Recipes from our chefs - Welsh langoustine bisque

Welsh langoustine bisque

At all our UK country houses food plays a central part. Meals are varied and tasty, with a strong emphasis on ingredients from the area and seasonal produce. Here our chefs take the opportunity to share some of their creations with delicious recipes from the HF kitchens for you to try at home.

Below, Sean, Head Chef at Nythfa House in the Brecon Beacons, celebrates St David's Day with a Welsh langoustine bisque with pan roasted monkfish, scallops and pappardelle – follow the recipe below or watch Sean in action on the video and give his recipe a go.

Welsh langoustine bisque

Ingredients 

20 langoustines (de shelled and de-veined as in video)
1 large onion, chopped
1 large carrot, chopped
1 celery stalk, chopped
4 garlic cloves, chopped
Pinch of cayenne pepper

Fresh thyme
2 table spoons of tomato puree
500g chopped tomatoes
slosh of red wine
slosh of brandy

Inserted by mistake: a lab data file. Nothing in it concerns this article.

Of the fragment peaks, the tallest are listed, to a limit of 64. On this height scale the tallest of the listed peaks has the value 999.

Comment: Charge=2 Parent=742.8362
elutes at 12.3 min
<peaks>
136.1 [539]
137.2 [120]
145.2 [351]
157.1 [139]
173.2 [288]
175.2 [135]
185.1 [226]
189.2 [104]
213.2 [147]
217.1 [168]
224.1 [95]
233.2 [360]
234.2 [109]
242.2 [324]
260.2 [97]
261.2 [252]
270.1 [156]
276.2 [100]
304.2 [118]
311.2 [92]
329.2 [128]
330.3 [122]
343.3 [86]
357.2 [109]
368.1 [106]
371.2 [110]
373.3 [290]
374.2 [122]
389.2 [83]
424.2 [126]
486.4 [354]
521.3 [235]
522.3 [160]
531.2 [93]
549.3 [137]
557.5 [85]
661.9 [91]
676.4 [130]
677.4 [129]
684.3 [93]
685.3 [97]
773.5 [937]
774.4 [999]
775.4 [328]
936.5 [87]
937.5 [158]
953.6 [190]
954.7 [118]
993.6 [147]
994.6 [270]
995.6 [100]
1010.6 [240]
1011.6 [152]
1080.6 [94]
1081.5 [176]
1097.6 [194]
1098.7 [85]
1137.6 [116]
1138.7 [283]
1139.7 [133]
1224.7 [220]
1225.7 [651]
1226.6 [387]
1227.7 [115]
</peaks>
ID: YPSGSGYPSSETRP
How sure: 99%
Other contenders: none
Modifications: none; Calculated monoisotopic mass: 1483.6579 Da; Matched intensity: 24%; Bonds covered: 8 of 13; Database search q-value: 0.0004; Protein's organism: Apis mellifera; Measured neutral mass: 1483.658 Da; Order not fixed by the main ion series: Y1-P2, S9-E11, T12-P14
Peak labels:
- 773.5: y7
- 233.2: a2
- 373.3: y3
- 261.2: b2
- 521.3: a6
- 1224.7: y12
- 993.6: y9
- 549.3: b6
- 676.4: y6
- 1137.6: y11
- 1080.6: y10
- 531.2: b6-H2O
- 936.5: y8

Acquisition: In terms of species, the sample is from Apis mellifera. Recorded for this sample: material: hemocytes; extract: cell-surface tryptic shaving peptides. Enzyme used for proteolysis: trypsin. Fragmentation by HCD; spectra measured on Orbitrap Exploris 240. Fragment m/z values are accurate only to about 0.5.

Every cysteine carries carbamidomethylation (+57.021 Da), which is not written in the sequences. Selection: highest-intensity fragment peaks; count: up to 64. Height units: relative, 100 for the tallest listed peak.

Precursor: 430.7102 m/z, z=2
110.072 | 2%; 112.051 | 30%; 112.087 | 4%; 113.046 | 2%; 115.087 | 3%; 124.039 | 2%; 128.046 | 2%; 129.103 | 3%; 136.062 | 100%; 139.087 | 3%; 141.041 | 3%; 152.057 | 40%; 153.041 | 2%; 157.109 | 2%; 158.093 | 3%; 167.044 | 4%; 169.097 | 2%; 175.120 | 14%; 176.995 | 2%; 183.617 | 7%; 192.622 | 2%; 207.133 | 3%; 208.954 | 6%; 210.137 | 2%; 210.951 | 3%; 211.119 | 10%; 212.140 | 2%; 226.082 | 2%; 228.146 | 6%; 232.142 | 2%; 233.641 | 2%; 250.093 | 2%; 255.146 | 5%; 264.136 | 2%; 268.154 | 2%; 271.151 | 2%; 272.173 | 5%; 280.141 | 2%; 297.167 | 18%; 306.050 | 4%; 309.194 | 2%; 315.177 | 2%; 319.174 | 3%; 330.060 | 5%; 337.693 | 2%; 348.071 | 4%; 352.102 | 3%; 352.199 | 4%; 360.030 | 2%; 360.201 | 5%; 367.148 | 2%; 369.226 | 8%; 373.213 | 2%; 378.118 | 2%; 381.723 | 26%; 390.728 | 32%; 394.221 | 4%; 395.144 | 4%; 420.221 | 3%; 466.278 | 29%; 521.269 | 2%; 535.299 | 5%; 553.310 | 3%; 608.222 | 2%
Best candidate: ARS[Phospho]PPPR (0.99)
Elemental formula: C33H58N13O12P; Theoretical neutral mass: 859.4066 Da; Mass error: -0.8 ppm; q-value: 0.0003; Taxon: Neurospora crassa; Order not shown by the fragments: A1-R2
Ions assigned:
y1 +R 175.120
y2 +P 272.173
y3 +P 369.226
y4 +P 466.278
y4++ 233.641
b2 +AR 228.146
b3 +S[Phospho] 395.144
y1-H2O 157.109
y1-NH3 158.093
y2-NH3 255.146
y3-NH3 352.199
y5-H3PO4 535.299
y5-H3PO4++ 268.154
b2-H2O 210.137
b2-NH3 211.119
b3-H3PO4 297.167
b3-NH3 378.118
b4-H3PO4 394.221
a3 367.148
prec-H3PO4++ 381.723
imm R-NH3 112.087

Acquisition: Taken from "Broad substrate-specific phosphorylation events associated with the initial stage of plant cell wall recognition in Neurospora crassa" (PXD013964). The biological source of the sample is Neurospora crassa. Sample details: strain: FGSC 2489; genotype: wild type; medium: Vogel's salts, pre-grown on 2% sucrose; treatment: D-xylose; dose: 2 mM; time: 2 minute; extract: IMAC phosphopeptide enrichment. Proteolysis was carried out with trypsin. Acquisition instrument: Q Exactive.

100ml double cream
1 litre fish stock
To thicken, 1 table spoon of cornflour whisked into 2 tablespoons of water

METHOD

1. Add the prawn or langoustine shells and heads to a hot, oiled pan and cook for 10 minutes until bright pink.

2. Add the chopped vegetables and cayenne pepper and sweat for a further 5 minutes.

3. De-glaze the pan with the brandy and flambe, as in video.

4. Next, add the tomato puree, followed by the red wine and cook for a further 2 minutes.

5. Finally, add the chopped tomatoes, fish stock and simmer for 20 minutes.

6. Pass through a fine strainer into a pan and bring back to a simmer.

7. Add the cream and thicken with 'cornflour slurry' as in video.

8. Serve with your favourite fish, pasta and vegetables or on it's own as a luxurious soup - on the video we've paired this with pan fried monk fish and scallops, delicious!

Want to try Sean's Food in person?

Dolserau Hall, Southern Snowdonia

This way to your table

Pretty country pile Nythfa House stands above the traditional mid-Wales market town of Brecon and sits within easy reach of the Brecon Beacons National Park. Having spent its early life as a large private house, the building has been converted into a comfortable country hotel. The interiors look like they’ve evolved naturally over time, staying rooted in the local area and house architecture while being filled with contemporary furniture and colours.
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